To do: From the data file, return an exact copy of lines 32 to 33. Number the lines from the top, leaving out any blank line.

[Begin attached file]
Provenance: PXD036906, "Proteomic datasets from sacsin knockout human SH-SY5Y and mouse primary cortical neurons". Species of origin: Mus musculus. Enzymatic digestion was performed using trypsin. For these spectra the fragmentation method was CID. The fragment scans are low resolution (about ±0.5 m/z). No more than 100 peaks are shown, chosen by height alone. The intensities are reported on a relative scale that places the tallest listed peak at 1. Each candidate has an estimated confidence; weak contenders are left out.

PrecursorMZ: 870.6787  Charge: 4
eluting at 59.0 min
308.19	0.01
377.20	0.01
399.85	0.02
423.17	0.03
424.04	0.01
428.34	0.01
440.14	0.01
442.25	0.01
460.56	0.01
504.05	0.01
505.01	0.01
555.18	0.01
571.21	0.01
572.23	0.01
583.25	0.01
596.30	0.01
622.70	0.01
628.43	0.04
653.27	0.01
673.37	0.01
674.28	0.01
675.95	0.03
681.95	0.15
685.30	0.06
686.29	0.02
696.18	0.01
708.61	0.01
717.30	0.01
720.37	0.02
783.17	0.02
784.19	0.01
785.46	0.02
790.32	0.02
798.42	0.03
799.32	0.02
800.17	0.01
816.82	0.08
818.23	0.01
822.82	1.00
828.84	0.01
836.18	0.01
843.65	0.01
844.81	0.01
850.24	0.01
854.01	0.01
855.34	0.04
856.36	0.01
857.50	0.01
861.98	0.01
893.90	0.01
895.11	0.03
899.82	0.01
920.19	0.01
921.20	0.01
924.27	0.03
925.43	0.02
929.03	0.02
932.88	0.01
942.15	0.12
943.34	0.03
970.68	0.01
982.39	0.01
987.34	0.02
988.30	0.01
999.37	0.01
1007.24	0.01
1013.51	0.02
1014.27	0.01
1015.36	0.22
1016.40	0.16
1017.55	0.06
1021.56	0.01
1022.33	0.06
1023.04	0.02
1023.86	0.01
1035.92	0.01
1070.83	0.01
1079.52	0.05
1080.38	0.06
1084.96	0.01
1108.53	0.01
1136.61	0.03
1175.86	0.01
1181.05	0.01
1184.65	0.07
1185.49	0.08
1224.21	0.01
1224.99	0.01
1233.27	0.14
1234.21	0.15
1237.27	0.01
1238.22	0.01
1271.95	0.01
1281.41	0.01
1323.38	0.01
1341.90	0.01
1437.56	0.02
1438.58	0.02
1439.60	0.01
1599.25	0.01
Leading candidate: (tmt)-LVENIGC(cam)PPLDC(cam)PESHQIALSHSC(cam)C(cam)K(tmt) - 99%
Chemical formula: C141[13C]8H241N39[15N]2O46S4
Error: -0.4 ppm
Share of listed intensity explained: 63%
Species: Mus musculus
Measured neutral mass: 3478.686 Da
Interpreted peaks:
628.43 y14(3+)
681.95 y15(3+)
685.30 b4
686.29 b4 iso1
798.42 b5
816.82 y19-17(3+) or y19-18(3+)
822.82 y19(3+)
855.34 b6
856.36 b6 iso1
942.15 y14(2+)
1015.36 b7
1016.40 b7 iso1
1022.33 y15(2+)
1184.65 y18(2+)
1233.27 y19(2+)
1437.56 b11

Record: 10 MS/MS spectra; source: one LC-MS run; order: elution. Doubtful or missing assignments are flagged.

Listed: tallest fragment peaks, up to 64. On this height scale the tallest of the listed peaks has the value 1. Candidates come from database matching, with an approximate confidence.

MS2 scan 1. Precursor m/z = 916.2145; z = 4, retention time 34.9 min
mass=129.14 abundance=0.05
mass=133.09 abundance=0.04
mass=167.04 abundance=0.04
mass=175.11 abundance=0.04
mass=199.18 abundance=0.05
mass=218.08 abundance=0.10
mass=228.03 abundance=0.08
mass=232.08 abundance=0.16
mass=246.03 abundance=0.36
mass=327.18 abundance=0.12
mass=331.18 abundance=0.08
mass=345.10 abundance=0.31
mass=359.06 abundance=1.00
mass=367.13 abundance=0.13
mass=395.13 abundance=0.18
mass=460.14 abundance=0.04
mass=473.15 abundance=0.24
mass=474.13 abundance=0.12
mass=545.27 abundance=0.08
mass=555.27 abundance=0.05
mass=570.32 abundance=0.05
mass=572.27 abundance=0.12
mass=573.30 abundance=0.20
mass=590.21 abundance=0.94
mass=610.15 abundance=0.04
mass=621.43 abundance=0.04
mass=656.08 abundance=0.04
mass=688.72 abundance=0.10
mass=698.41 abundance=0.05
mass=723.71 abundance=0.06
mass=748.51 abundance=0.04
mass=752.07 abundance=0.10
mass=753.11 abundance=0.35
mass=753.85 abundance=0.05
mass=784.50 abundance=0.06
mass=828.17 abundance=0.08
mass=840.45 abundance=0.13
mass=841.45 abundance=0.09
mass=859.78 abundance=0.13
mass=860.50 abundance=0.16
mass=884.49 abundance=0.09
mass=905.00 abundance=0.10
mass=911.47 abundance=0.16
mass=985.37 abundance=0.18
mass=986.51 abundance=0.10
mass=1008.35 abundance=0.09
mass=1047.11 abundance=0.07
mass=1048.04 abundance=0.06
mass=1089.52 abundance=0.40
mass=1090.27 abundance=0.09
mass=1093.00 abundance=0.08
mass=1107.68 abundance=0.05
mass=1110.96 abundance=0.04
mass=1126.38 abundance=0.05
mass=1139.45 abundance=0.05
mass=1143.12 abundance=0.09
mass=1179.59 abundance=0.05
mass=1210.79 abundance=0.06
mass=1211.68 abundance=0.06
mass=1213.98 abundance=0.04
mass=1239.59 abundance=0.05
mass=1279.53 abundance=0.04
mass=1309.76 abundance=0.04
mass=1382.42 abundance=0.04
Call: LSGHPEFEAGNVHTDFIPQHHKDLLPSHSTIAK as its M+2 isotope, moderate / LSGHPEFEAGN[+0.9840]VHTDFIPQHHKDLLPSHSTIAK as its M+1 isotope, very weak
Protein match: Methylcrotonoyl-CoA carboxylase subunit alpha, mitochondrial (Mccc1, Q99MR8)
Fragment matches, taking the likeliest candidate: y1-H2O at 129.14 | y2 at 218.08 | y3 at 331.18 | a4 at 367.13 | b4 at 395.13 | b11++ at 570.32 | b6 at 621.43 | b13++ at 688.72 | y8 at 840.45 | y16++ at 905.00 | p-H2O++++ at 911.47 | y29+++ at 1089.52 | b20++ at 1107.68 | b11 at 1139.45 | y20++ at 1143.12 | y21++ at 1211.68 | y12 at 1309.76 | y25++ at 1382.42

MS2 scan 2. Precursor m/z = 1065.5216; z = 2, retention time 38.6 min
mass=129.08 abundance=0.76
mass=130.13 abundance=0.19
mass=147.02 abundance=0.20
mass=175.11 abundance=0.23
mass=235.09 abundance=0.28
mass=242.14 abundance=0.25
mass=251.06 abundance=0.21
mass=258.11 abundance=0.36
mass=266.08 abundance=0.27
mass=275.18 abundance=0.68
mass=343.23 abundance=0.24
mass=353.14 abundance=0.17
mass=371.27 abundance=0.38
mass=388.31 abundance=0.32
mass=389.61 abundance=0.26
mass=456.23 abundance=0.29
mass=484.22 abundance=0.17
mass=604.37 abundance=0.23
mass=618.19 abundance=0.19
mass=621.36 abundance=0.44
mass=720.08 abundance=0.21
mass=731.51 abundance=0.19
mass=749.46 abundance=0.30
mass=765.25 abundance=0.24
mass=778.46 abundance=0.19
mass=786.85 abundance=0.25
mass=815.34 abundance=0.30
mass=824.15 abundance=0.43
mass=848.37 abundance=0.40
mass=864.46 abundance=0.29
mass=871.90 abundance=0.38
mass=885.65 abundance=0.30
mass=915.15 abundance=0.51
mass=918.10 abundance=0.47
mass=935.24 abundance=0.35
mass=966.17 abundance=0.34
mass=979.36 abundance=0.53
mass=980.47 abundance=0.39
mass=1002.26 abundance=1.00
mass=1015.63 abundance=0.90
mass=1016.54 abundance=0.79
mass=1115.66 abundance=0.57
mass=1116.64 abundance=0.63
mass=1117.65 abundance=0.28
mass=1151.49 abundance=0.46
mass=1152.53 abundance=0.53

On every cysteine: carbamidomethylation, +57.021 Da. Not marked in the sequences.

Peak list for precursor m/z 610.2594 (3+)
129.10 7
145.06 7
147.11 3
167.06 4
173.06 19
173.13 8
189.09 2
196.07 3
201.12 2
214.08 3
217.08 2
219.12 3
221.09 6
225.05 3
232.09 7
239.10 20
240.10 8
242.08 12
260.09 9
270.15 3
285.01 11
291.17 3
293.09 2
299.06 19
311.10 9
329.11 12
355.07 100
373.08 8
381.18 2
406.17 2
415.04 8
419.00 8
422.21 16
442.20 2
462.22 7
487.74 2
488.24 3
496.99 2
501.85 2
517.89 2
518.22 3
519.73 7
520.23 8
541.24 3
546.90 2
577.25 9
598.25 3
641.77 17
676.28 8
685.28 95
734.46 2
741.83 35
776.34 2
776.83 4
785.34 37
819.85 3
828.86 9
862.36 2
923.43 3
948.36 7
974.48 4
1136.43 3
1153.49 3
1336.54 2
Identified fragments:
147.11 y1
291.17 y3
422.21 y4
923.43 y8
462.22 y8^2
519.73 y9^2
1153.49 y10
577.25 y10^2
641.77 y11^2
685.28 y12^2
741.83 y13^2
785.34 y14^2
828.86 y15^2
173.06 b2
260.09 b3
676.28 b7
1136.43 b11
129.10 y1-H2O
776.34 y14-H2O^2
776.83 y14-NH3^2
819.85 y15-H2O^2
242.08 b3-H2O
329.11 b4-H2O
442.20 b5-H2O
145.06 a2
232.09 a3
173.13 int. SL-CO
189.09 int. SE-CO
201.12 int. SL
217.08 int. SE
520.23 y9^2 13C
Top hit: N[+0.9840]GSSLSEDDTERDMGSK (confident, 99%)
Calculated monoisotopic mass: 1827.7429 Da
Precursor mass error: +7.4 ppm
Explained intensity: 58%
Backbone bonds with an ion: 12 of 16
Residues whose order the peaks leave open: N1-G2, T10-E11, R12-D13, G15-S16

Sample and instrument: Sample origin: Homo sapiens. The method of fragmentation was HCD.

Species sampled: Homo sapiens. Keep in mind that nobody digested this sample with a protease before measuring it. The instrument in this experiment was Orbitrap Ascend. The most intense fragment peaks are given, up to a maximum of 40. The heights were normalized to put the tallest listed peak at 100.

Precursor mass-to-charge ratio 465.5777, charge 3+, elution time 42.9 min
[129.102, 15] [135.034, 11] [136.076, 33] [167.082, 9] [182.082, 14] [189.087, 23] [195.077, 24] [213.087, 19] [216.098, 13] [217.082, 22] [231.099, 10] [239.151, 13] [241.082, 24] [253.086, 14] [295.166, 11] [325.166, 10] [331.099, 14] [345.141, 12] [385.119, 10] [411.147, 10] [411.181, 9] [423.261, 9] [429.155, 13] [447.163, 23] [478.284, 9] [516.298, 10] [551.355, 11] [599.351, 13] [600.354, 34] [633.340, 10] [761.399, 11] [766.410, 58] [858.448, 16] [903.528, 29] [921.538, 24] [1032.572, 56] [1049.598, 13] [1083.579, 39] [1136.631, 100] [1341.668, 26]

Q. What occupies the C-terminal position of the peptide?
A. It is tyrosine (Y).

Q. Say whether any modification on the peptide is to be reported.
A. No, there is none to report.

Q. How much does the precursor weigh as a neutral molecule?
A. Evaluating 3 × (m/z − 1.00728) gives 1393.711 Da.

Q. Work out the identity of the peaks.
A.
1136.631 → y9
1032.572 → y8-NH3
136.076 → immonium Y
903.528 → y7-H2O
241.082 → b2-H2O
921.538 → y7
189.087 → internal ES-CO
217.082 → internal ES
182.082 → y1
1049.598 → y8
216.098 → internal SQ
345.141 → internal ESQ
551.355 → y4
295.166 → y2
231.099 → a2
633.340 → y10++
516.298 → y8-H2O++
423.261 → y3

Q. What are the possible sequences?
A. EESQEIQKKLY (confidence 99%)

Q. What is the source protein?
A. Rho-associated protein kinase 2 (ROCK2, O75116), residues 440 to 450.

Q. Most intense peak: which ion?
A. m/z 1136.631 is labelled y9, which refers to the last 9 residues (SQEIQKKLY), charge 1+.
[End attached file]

720.37	0.02
783.17	0.02